ONCE A HUB for shipments of gold, silver and other plunder from New World to Old, the Caribbean island's waters likely hide billions of dollars' worth of treasure from hundreds of ships that sank after encountering reefs, storms or pirates.
But that is not all that tempts foreign companies, which, in a joint venture with President Fidel Castro's government, are beginning an unprecedented, systematic search of one of the world's most-fascinating, least-explored undersea regions.
As well as gold-laden Spanish galleons, important secrets and insights into regional history, global environment trends, ancient geography and marine science also lurk in the depths.
"It's a new frontier," Soviet-born Canadian ocean engineer Paulina Zelitsky enthused as she pored over video images of hitherto-unseen seafloor taken by underwater robots.
"We are the first people ever to see the bottom of Cuban waters over 50 meters," said Zelitsky, president of Canada-based Advanced Digital Communications. "It's so exciting. We are discovering the influence of currents on global climate, volcanoes, the history of formation of Caribbean islands, numerous historic wrecks and even possibly a sunken city built in the pre-classic period and populated by an advanced civilization similar to the early Teotihuacan culture of Yucatan."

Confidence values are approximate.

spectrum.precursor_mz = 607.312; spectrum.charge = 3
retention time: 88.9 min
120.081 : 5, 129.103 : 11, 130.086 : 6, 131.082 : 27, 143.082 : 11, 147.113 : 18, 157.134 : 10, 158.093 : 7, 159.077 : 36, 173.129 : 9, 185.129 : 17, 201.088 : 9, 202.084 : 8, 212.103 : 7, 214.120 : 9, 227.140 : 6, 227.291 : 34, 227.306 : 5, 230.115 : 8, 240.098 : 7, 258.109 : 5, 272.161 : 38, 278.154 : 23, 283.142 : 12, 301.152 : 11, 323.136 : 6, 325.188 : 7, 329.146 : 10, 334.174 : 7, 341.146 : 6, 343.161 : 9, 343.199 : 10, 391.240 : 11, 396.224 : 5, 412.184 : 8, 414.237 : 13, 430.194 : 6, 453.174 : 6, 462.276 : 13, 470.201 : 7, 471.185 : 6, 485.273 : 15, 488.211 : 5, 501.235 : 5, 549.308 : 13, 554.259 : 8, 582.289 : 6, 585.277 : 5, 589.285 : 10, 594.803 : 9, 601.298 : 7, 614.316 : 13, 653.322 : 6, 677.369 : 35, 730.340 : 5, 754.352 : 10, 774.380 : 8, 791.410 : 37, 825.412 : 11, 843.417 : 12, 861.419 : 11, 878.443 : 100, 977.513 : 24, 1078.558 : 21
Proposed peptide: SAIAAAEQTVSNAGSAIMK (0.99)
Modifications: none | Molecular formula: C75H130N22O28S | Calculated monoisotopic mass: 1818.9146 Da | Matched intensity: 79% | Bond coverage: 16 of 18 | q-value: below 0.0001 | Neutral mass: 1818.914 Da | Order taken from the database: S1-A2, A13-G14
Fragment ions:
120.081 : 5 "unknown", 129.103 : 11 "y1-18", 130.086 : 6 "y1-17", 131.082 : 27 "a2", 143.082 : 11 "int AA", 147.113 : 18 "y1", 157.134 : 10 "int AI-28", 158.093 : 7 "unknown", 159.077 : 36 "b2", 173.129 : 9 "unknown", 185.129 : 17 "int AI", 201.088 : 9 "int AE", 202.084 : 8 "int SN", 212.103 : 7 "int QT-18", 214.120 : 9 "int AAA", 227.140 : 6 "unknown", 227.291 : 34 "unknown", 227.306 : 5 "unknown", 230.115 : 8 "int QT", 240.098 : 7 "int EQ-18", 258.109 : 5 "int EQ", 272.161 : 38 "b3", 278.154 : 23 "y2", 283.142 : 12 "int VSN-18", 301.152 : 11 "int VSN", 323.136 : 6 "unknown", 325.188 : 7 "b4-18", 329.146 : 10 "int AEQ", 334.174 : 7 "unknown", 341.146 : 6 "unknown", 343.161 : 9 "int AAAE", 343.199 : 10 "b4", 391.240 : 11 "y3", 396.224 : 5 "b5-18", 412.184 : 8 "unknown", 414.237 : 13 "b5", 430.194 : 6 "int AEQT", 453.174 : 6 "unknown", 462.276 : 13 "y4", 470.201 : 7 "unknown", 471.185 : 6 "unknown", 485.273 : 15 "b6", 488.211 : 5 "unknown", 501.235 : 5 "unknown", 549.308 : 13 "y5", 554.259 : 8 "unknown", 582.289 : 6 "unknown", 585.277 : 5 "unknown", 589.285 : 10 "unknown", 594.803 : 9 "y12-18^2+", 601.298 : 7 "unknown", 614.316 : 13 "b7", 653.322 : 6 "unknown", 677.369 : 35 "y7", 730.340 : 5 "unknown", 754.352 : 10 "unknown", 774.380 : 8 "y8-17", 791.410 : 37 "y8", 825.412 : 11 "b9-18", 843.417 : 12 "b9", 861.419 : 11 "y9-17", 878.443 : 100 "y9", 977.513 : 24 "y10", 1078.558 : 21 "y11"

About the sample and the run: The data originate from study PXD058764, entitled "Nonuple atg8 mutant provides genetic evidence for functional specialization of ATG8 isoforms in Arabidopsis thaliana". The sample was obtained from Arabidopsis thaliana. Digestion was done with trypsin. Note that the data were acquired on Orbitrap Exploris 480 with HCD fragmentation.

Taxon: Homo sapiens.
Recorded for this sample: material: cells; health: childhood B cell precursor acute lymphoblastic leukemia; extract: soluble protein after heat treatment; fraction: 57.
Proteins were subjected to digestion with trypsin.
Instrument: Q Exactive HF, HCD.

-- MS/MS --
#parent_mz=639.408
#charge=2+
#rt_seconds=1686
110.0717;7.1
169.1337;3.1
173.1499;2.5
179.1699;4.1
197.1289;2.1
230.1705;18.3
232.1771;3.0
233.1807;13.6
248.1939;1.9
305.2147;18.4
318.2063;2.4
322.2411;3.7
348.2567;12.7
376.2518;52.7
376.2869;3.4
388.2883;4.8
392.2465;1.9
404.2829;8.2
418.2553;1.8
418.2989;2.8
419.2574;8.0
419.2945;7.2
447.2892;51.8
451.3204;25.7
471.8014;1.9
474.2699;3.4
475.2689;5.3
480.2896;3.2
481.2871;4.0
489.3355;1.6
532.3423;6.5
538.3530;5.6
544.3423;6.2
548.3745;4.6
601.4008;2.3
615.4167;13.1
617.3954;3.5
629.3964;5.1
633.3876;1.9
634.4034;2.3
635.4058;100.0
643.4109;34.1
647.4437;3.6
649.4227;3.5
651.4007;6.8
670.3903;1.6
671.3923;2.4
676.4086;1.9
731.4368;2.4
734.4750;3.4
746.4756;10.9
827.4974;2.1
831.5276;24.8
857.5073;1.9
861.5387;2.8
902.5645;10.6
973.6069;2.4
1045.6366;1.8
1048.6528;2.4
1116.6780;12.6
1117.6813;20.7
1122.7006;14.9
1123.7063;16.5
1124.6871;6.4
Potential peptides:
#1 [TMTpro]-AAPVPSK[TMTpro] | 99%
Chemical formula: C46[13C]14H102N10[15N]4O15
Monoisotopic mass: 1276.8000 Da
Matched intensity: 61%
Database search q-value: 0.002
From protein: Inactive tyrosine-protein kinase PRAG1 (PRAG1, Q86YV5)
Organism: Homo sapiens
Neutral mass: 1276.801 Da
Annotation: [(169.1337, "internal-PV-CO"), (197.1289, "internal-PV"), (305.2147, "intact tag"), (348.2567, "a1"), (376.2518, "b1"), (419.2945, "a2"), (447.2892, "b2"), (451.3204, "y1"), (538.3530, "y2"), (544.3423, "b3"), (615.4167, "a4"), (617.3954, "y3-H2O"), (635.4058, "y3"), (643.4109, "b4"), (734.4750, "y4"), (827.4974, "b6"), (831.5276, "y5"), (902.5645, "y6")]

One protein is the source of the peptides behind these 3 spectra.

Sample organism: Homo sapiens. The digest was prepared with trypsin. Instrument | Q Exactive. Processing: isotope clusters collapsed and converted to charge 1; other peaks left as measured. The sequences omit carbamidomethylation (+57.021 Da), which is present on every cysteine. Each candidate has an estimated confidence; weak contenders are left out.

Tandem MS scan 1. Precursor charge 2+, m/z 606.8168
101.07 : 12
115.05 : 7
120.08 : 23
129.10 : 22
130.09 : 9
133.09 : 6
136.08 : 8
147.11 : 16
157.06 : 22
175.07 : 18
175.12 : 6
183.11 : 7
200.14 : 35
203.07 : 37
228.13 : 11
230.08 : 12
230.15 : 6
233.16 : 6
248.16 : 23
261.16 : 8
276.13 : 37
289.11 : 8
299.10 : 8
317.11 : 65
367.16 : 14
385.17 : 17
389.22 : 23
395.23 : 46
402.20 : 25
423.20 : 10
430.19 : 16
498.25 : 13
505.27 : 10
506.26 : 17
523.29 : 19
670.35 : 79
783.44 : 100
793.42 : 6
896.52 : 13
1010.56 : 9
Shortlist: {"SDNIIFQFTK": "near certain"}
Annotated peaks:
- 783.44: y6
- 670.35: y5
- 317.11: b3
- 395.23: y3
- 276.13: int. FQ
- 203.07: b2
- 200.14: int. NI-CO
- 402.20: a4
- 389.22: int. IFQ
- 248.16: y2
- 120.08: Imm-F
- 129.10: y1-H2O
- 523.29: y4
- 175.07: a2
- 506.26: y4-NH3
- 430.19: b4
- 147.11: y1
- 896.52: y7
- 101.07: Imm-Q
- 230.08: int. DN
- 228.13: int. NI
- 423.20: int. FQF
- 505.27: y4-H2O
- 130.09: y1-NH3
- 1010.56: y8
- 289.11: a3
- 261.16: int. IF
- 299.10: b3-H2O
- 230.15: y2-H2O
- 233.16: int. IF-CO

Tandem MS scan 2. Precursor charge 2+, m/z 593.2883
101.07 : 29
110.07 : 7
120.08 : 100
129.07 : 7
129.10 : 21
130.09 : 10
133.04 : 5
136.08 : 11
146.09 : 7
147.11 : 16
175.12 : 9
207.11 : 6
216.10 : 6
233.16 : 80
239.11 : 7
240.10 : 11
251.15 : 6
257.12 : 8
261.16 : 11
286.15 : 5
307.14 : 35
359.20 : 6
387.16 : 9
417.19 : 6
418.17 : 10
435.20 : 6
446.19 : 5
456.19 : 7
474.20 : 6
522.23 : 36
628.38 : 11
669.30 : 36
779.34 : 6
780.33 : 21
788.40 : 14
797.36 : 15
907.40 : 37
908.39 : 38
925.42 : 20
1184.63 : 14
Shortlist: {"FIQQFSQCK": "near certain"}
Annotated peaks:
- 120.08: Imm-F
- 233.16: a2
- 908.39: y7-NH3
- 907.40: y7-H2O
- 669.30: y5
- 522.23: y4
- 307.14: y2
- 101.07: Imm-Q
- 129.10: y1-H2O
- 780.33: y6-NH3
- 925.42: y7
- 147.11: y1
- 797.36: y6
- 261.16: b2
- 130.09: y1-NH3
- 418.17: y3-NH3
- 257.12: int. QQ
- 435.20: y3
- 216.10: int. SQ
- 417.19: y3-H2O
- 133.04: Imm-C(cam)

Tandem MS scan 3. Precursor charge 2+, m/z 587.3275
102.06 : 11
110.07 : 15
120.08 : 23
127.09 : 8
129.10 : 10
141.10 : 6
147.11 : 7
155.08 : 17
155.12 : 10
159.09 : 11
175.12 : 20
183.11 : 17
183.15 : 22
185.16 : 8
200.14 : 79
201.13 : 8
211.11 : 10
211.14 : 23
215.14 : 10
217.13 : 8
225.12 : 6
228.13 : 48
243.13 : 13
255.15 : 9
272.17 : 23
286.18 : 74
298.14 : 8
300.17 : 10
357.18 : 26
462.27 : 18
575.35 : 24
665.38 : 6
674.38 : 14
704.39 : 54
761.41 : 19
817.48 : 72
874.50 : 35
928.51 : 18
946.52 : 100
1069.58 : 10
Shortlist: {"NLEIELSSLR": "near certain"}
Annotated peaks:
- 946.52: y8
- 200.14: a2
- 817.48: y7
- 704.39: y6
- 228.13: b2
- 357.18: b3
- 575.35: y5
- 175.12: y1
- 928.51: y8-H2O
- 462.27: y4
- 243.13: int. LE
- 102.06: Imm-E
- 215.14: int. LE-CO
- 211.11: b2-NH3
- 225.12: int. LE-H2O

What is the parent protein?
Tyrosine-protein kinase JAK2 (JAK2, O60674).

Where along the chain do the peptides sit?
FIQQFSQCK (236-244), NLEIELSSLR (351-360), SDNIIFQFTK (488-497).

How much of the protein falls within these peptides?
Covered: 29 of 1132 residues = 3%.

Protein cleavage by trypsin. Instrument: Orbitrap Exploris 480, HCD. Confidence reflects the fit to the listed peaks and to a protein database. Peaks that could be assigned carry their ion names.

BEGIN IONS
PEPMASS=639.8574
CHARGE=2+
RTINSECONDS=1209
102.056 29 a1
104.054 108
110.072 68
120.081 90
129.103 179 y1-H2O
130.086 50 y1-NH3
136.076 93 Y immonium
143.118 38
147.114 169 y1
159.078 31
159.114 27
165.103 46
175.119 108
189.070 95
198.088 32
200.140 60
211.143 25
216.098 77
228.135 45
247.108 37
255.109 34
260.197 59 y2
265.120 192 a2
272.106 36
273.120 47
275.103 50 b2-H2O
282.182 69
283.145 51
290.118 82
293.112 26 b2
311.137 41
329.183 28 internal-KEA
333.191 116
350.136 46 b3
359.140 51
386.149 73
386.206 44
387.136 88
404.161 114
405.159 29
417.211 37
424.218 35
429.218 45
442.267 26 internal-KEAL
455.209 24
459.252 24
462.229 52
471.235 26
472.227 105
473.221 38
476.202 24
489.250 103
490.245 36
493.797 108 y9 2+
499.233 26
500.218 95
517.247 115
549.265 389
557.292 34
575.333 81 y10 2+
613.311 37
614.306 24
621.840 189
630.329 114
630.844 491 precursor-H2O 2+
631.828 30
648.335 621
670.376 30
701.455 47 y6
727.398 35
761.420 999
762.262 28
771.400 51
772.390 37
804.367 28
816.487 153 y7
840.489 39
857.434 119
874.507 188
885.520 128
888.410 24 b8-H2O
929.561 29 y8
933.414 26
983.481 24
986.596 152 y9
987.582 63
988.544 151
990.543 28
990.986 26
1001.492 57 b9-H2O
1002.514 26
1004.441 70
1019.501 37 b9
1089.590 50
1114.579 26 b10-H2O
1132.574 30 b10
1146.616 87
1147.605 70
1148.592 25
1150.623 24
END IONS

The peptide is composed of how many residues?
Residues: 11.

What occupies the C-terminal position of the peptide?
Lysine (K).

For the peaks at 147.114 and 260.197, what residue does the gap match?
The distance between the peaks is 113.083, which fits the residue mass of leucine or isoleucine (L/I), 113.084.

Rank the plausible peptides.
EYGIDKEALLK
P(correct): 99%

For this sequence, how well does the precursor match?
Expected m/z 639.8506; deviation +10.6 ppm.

ADC, the heavyweight among four foreign exploration firms here, was testing its deep-water equipment off Havana Bay late last year when its ship, Ulises, found the century-old wreck of the battleship Maine while surveying the seabed.